Lent Reflections: What is the relationship between freedom and Sacrifice? How does Sacrifice empower us to put people before things?. Moral Acts. CCC 1749 Freedom makes us moral subjects. When we act deliberately we are the real authors of our acts.
Freedom makes us moral subjects.
When we act deliberately we are the real authors of our acts.
Human acts are acts that are freely chosen in consequence of a judgment of conscience.
Such judgments can be morally evaluated
( as correct or erroneous)
Human Acts are either good or evil. (Objectively)
We evaluate the Object
We check out the Intention
We scope the Circumstances
The object chosen is a good toward which the will deliberately directs itself.
It is the matter of a human act.
The object chosen morally specifies the act of the will, insofar as reason recognizes and judges it to be or not to be in conformity with the true good.
Objective norms of morality express the rational order of good and evil, attested to by conscience.
In contrast to the object, the intention resides in the acting subject. Because it lies at the voluntary source of an action and determines it by its end, intention is an element essential to the moral evaluation of an action. The end is the first goal of the intention and indicates the purpose pursued in the action. The intention is a movement of the will toward the end: it is concerned with the goal of the activity. It aims at the good anticipated from the action undertaken.
Intention is not limited to directing individual actions, but can guide several actions toward one and the same purpose; it can orient one\'s whole life toward its ultimate end.
For example, a service done with the end of helping one\'s neighbor can at the same time be inspired by the love of God as the ultimate end of all our actions. One and the same action can also be inspired by several intentions, such as performing a service in order to obtain a favor or to boast about it.
Note: The end DOES NOT justify the means.
(unless you are a Pharisee, a Nazi, or a Communist.)
The circumstances, including the consequences, are secondary elements of a moral act.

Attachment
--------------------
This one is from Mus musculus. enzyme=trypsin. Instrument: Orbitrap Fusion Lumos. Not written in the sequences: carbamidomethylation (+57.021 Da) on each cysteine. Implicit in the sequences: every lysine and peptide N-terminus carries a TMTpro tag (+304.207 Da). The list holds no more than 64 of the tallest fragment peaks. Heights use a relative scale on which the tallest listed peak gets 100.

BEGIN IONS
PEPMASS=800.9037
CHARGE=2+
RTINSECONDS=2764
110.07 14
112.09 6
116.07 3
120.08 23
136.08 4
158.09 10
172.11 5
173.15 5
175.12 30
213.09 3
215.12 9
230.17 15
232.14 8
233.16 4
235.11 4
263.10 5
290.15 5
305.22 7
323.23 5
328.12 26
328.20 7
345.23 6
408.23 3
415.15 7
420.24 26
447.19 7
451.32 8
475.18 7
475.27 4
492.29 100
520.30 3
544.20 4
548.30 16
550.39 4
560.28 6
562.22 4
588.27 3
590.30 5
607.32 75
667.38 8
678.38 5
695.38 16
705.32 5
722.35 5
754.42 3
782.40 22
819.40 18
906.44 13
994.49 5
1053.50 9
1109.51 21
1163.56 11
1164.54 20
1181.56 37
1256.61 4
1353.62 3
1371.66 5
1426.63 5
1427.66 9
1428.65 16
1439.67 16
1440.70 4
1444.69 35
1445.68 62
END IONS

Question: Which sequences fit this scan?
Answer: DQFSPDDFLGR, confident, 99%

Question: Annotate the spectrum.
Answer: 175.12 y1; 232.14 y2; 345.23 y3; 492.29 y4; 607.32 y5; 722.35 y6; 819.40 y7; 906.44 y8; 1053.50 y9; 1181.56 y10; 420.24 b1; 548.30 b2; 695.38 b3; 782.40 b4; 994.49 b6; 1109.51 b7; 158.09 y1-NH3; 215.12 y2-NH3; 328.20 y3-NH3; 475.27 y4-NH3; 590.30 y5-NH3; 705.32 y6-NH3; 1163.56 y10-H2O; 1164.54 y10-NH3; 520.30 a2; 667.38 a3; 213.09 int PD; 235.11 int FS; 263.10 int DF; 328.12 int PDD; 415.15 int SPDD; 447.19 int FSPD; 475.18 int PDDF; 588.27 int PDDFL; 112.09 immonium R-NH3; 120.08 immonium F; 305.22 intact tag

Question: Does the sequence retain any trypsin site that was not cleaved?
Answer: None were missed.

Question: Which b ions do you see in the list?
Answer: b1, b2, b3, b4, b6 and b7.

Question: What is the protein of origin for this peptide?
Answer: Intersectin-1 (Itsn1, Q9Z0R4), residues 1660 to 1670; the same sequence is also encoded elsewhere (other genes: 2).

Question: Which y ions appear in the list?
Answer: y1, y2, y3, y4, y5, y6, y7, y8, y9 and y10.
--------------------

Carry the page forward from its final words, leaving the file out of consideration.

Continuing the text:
They contribute to increasing or diminishing the moral goodness or evil of human acts (for example, the amount of a theft).
They can also diminish or increase the agent\'s responsibility (such as acting out of a fear of death).
Circumstances of themselves cannot change the moral quality of acts themselves; they can make neither good nor right an action that is in itself evil.
Passions: Is the act premeditated and calculated?
Ignorance: Invincible or vincible
Fear: Grave or Light
Object: What is being done?
Intention: Why is it being done?
Circumstances: And what else is going on?
A morally good act requires the goodness of the object, of the end, and of the circumstances together. (all 3!!!)
An evil end corrupts the action, even if the object is good in itself (such as praying and fasting "in order to be seen by men").
The object of the choice can by itself vitiate an act in its entirety. There are some concrete acts - such as fornication - that it is always wrong to choose, because choosing them entails a disorder of the will, that is, a moral evil.
It is therefore an error to judge the morality of human acts by considering only the intention that inspires them or the circumstances (environment, social pressure, duress or emergency, etc.)
which supply their context. There are acts which, in and of themselves, independently of circumstances and intentions, are always gravely illicit by reason of their object; such as blasphemy and perjury, murder and adultery.
One may not do evil so that good may result from it.